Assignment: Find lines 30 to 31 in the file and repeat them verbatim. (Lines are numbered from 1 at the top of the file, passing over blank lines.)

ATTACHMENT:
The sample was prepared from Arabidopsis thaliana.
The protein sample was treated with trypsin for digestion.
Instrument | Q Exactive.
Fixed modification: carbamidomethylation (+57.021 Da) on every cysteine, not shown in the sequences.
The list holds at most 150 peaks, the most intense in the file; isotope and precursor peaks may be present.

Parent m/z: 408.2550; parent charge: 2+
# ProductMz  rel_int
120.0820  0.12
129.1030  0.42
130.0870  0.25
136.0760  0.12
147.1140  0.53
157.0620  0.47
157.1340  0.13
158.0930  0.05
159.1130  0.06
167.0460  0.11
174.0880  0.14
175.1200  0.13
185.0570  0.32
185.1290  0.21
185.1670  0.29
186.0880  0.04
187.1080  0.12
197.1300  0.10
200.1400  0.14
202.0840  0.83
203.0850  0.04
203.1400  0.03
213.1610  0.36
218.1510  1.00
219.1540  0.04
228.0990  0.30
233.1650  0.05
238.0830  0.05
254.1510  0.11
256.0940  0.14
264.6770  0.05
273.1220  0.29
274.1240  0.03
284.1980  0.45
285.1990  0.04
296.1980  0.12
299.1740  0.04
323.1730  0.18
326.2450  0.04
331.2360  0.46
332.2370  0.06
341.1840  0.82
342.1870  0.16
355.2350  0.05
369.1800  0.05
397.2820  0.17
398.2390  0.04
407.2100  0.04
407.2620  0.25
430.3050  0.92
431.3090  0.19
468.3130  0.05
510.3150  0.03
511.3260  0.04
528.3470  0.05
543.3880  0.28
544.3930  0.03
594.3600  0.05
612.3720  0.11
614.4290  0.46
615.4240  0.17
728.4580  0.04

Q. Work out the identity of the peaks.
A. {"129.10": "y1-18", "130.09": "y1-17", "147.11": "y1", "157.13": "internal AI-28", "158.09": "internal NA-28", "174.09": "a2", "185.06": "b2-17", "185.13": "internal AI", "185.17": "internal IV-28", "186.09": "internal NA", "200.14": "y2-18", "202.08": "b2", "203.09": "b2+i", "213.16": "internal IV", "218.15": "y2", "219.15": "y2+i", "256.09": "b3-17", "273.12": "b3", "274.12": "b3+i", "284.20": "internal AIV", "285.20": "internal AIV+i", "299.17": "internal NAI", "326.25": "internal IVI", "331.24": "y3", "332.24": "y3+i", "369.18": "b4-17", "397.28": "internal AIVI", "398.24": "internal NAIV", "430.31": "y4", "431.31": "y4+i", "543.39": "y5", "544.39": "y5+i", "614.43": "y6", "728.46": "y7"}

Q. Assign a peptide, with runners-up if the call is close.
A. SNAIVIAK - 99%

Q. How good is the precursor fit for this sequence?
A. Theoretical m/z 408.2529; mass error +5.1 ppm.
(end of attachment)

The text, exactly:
213.1610  0.36
218.1510  1.00